Three strategies for building purpose-driven companies

November 11, 2022


Three strategies for building purpose-driven companies

November 11, 2022

Sarah Repucci

Americas Regional Head of Policy & Insights, Economist Impact

Sarah Repucci leads the Americas Policy and Insights team for Economist Impact. Drawing on more than 20 years’ experience in the social impact space, she spearheads production of cutting edge custom research to drive positive change in the world. Previously, Repucci worked for Freedom House, where she oversaw Freedom House’s flagship publications including Freedom in the World, and led the expansion of Freedom House’s research on global democracy and human rights as Vice President of Research and Analysis. She also worked for Transparency International and the Global Business Initiative on Human Rights, and as an independent consultant for a range of NGOs, bilateral and multilateral organizations, and private businesses. Her commentary has appeared in the New York Times, the Washington Post, CNN, the BBC, National Public Radio, and Foreign Policy, and she has testified before the House Foreign Affairs Subcommittee on Africa, Global Health, Global Human Rights and International Organizations. She holds a master’s degree from New York University and a bachelor’s degree from Williams College.

The idea that companies should be driven by purpose and not just profit is an important consideration for business leaders. The interconnectedness of the global economy means they cannot insulate their companies from societal trends. There is pressure from shareholders, consumers and their employees to do the “right” thing in everything from environmental sustainability to social justice—despite it being impossible to reach consensus on what is “right” on many issues. No company exists in a vacuum where corporate actions are completely divorced from impacting the world. As a result, leaders are increasingly expected to take moral stances.

How can companies constructively engage with activists of all types to push for positive change?

ESG strategy development

Once a business leader decides that contributing to positive change is a priority, it can become a challenge to determine what is right for the company while balancing other business interests. The effort to add value must be genuine and consistent, as both employees and civil society actors are quick to call out ill-considered initiatives as PR efforts.  Leadership must first determine what “right” means in an ambiguous world with evolving social and environmental landscapes.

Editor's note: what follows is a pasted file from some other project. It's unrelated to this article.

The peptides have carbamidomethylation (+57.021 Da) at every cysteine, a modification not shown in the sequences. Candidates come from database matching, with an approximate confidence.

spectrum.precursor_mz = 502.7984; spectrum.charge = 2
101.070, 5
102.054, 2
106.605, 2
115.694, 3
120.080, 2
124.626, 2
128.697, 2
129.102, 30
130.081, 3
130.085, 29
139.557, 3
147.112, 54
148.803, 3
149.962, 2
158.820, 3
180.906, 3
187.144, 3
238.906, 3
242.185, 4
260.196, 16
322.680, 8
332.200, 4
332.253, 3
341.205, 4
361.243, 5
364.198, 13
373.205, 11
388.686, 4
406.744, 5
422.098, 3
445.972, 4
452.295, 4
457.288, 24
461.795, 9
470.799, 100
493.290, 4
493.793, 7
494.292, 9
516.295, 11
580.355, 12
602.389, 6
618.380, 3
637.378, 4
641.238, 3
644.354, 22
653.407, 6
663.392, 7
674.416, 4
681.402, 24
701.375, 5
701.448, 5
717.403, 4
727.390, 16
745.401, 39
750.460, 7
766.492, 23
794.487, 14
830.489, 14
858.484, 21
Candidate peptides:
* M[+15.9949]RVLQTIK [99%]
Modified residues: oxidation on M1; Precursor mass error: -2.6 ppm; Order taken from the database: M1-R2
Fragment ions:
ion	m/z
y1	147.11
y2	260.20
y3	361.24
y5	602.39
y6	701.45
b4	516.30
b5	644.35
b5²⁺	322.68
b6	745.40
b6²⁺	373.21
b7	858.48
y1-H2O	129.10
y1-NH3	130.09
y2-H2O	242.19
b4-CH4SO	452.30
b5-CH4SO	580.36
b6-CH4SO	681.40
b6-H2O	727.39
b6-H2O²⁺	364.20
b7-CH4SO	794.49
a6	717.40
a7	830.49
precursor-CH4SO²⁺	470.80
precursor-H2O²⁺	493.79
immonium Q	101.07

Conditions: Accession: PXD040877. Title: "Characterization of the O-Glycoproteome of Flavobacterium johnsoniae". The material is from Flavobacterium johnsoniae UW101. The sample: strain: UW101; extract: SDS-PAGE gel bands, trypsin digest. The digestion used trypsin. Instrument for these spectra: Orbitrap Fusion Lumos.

One way to tackle this challenge is to develop—or continue to evolve—the corporate ESG strategy. By tying the strategy to corporate values in a coherent manner, stakeholders better understand what the company stands for and what it aims to achieve through its ESG work. For example, at Mastercard the core value of financial inclusion drives ESG initiatives—made more compelling because they form part of the company value proposition. 

To reinforce the strategy, some companies have built a proactive framework for how they will respond to tough social or political issues. With a preconceived plan in place, business leaders feel better prepared to act efficiently and transparently. As a result, they have more opportunity to drive engagement even when stakeholders do not agree with decisions.  

Consultation with stakeholders and collaboration with partners

Forming and deepening ESG strategies requires continual consultation with stakeholders. By listening to company stakeholders, business leaders can develop a better understanding of the complexity of risks and opportunities for positive change. ESG is a broad concept and that makes it an opportunity for rich and illuminating conversations.

Collaboration with other businesses can help drive positive change as well. The challenges facing the planet are beyond the ability of any one company to tackle. Companies can team up with like-minded partners who can amplify their efforts and push common goals.

The role of “B Corps”

In response to these trends, some companies have sought certification as B Corporations—known as “B Corps”—to demonstrate their commitment to inclusivity and sustainability. B Corps have raised the bar, voluntarily meeting externally determined ESG standards and incorporating them into their statutes.

B Corps are companies that have been certified by the nonprofit “B Lab” as meeting rigorous standards for social and environmental performance, public transparency and legal accountability to balance profit and purpose. B Corps consider the interests of their stakeholders—customers, workers, suppliers, communities, investors and the environment—in their decision making practices. 

The B Corp community collaborates among themselves and with other stakeholders to take an activist stance. For example, ice cream manufacturer, Ben and Jerry’s, worked with chocolatier, Tony’s Chocolonely, to battle slavery in the chocolate supply chain by only sourcing traceable cocoa. B Corps also empower their employees and consumers to take action. For example, Brazilian beauty products manufacturer, Natura & Co., engaged in a campaign for World Amazon Day to educate people on joining environmental movements, using their vote to protect against deforestation and thinking more critically about their product choices.

Positive change for the next generation

Companies must grapple with social, political and environmental issues today that leaders 20 years ago would never have considered relevant. By being clear about their values and building strategies and frameworks to act on them, businesses can be at the forefront of leading positive change that will affect generations to come.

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